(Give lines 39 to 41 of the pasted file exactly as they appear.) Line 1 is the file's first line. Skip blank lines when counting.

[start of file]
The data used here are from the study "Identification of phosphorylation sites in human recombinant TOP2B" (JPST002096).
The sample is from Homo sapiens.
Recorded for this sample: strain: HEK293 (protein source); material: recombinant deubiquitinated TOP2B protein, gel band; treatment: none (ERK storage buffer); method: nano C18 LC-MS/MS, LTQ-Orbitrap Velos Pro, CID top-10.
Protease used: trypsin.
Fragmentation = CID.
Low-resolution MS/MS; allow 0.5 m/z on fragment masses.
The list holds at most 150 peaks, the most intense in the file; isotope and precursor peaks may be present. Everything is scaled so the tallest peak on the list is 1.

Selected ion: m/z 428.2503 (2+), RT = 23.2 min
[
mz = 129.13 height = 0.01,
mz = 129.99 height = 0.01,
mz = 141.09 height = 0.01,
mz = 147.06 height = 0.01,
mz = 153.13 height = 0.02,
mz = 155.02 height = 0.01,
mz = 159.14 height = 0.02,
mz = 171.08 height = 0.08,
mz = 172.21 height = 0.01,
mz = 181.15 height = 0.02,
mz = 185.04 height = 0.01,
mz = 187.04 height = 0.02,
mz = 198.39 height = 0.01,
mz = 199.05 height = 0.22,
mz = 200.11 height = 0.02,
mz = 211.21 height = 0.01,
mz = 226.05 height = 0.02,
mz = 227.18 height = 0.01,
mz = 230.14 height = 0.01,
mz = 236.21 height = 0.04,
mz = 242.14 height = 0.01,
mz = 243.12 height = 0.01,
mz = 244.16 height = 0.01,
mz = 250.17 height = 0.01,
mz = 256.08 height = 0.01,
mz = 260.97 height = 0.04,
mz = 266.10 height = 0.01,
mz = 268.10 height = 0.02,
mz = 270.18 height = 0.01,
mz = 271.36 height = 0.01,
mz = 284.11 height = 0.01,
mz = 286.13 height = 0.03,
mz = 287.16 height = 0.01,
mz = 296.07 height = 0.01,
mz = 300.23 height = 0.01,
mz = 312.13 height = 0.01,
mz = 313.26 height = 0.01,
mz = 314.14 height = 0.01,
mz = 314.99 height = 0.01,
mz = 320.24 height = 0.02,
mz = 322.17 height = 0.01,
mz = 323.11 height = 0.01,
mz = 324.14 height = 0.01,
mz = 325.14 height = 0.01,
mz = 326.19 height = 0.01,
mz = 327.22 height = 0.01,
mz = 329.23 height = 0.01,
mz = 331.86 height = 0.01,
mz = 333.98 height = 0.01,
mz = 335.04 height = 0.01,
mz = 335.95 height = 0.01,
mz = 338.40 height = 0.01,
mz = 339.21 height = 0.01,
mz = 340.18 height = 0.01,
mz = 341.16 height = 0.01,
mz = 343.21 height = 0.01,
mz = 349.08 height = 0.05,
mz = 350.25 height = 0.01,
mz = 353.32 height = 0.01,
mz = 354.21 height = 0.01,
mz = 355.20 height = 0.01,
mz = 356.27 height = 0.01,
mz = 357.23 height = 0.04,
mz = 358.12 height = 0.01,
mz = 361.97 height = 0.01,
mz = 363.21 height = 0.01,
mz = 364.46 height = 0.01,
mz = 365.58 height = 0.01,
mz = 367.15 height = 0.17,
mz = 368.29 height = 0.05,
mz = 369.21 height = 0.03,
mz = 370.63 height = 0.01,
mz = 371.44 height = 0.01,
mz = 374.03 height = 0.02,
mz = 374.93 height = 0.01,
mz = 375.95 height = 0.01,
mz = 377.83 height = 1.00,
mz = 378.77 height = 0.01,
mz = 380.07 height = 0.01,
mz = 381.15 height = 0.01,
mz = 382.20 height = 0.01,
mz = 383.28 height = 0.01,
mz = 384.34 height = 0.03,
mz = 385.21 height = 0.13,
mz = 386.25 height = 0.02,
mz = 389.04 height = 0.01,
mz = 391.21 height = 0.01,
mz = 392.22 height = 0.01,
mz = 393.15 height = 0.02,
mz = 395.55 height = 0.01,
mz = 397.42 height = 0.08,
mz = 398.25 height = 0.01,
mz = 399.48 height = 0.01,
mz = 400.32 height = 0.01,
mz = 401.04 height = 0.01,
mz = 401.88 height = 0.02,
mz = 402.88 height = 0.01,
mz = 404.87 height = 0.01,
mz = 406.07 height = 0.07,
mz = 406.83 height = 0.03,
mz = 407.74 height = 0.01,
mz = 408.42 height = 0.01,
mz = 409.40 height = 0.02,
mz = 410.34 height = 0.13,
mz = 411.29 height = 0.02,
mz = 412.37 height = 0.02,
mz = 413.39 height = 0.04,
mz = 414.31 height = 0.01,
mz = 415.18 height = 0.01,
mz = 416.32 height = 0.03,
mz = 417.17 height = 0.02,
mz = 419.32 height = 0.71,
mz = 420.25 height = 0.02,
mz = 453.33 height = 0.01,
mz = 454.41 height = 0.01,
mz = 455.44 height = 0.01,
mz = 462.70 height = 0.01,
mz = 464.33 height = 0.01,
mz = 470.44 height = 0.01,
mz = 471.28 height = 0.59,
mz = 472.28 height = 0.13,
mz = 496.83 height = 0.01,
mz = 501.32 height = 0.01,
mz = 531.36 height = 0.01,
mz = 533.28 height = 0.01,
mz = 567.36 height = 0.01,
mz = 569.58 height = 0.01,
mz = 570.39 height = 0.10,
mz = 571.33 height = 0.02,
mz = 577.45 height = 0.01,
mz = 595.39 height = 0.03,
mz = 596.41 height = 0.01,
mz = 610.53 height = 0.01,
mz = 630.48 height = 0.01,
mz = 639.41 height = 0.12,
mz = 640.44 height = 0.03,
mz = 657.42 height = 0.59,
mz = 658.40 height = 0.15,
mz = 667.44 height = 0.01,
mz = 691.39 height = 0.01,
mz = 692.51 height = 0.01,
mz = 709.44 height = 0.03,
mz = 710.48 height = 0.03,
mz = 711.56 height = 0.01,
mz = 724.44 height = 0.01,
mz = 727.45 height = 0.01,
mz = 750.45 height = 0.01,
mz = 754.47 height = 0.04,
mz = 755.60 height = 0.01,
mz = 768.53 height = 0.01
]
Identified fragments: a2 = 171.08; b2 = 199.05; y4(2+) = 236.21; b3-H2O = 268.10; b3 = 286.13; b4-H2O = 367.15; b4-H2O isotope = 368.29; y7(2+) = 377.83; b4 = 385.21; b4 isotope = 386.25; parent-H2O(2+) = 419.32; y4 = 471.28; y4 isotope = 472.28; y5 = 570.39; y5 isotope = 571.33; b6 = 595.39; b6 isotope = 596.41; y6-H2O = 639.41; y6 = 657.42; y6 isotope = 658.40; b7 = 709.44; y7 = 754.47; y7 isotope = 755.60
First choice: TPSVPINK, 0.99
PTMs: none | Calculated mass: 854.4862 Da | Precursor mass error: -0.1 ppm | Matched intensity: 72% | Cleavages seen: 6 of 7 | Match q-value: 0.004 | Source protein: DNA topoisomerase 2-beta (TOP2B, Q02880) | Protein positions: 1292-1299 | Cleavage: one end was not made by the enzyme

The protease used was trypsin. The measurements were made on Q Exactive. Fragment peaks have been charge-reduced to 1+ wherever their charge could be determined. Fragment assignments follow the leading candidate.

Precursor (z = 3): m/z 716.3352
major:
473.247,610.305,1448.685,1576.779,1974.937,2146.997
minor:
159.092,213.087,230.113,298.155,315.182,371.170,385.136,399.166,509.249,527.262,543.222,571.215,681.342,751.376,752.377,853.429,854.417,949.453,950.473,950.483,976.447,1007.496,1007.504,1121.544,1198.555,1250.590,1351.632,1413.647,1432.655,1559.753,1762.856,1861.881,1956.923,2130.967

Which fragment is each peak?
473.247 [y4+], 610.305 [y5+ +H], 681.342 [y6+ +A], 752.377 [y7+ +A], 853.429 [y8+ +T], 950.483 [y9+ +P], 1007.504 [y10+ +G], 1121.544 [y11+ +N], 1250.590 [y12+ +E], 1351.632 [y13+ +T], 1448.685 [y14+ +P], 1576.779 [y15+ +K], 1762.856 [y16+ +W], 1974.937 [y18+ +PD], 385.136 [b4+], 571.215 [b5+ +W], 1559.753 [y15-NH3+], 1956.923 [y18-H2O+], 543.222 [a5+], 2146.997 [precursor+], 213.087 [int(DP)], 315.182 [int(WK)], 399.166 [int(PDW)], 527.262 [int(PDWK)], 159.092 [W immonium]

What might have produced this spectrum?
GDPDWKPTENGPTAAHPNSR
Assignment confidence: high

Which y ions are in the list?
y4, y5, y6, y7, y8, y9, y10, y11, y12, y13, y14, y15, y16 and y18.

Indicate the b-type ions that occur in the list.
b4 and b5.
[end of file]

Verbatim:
mz = 271.36 height = 0.01,
mz = 284.11 height = 0.01,
mz = 286.13 height = 0.03,